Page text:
'Dublin Docklands - An Urban Voyage’ is a work in progress, commissioned by the Dublin Docklands Development Authority, and due to be completed in the autumn of 2008. The following tale represents research undertaken for the project which may or may not be used in the final book.
Connection: O’Connell Street Lower to Westmoreland Street and D'Olier Street.
Commissioner: Port & Docks Board.
Engineer: Bindon B. Stoney.
Contractor: W.J. Doherty.
Completed: May 1880.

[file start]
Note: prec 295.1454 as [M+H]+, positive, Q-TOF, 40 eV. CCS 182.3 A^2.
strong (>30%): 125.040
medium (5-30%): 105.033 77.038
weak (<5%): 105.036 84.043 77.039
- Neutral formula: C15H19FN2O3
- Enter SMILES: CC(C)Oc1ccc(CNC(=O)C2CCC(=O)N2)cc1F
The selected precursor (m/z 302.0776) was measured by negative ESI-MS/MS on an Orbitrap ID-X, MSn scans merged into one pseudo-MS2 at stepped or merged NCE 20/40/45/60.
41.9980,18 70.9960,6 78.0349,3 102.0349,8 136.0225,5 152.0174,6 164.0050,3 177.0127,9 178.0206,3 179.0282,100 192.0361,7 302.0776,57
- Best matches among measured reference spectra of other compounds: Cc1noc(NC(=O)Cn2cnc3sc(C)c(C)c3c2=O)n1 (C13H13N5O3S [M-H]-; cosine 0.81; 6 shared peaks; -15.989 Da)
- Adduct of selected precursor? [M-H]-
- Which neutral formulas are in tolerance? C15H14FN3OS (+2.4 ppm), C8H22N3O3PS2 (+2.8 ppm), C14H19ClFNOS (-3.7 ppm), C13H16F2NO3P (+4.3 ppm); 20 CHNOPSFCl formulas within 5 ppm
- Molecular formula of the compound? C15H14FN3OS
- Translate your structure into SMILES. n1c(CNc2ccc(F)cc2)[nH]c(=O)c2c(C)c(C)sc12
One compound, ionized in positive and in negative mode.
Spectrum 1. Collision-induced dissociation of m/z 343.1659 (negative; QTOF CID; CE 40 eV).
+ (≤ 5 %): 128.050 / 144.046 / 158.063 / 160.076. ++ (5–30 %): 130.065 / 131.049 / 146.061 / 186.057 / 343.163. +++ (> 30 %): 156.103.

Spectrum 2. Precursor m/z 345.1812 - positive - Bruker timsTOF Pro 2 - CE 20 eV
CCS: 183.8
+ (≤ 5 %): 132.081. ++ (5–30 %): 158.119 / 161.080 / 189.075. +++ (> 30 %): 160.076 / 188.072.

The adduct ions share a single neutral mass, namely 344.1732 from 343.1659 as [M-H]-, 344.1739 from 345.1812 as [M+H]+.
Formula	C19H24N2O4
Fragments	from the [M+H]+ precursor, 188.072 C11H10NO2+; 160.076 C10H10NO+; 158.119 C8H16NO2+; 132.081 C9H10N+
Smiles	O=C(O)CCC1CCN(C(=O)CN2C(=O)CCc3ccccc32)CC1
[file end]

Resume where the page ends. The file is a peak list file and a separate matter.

Although not strictly in the Docklands, the impact of O’Connell Bridge is of relevance. The first bridge that spanned the Liffey at this point was Carlisle Bridge, designed by James Gandon, completed in 1795 and named for the Earl of Carlisle, one of the better Lord Lieutenants of Ireland. By the 1830s, Carlisle Bridge was already in serious disrepair with men of considerable influence calling for it to be demolished and replaced. During the 1860s, both Dublin Corporation and the Port and Docks Board attempted to grapple with the problem. Eventually, in 1876, the Board’s engineer Bindon Blood Stoney was recruited to build a new bridge. In 1877, work commenced on a new three-span stone bridge with elliptical arches. Stoney's famous Diving Bell was used to help clear the river bed down to bedrock, and the caissons were then filled with concrete. Its 46 metre width mirrored that of adjacent O’Connell Street (then Sackville Street), at the north end of which there now stood John Henry Foley’s towering monument of Daniel O’Connell. Construction began in 1877 under William Doherty, contractor, of Clonturk House. When it opened for traffic in May 1880, Gandon’s Carlisle Bridge was demolished. The bridge was renamed O’Connell Bridge by the Municipal Council in 1880.